Data from: Reptile responses to anthropogenic habitat modification: a global meta-analysis
Doherty, Tim S. et al. (2020), Data from: Reptile responses to anthropogenic habitat modification: a global meta-analysis, Dryad, Dataset, https://doi.org/10.5061/dryad.5x69p8d0n
To determine how reptile populations respond to anthropogenic habitat modification and determine if species traits and environmental factors influence such responses.
Major taxa studied
We compiled a database of 56 studies reporting how habitat modification affects reptile abundance, and calculated standardised mean differences in abundance (Hedges’ g). We used Bayesian meta-analytical models to test whether responses to habitat modification depended on body size, clutch size, reproductive mode, habitat specialisation, range size, disturbance type, vegetation type, temperature and precipitation.
Based on 815 effect sizes from 376 species, we found an overall negative effect of habitat modification on reptile abundance (mean Hedges’ g = -0.43, 95% credible intervals = -0.61 to -0.26). Reptile abundance was, on average, one-third lower in modified compared to unmodified habitats. Small range sizes and small clutch sizes were associated with more negative responses to habitat modification, although the responses were weak and the credible intervals overlapped zero. We detected no effects of body size, habitat specialisation, reproductive mode (egg-laying or live-bearing), temperature, or precipitation. Some families exhibited more negative responses than others, although overall there was no phylogenetic signal in the data. Mining had the most negative impacts on reptile abundance, followed by agriculture, grazing, plantations and patch size reduction, whereas the mean effect of logging was neutral.
Habitat modification is a key cause of reptile population declines, although there is variability in responses both within and between species, families, and vegetation types. The effect of disturbance type appeared to be related to intensity of habitat modification. Ongoing development of environmentally sustainable practices that ameliorate anthropogenic impacts is urgently needed to prevent reptile population declines.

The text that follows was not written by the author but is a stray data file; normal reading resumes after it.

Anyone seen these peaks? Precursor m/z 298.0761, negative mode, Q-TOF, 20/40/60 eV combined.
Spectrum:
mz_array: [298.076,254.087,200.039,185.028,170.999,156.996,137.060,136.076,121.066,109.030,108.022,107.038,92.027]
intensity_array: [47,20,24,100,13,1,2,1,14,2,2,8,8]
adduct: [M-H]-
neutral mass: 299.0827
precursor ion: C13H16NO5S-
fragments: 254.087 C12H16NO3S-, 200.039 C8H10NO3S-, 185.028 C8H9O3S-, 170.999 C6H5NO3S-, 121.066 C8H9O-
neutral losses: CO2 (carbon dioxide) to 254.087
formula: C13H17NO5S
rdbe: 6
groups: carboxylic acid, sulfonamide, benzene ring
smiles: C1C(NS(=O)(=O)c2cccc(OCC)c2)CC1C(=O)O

Based on published literature, we compiled a database of 56 studies reporting how habitat modification affects reptile abundance. We extracted data from the text, tables, figures and appendices of papers. We used the means, standard deviations and sample sizes to calculate standardised mean differences (Hedges’ g and log response ratio) and sampling variances. For each data point, we recorded a number of ecological and environmental traits predicted to be important determinants of population sensitivity to habitat disturbance. The ecological traits were body mass, clutch size, reproductive mode, habitat specialisation and range size. We calculated an index of habitat specialisation by counting the number of major habitat types (e.g. forest, savanna, wetlands, rocky areas) listed in each species’ IUCN Red List profile. We derived range size from species distribution maps. A full set of trait data was not available for all study species. We recorded vegetation types as either forest, woodland, shrubland or grassland. We calculated the mean temperature of the warmest quarter of the year and mean annual precipitation within a 5-km radius around each study location.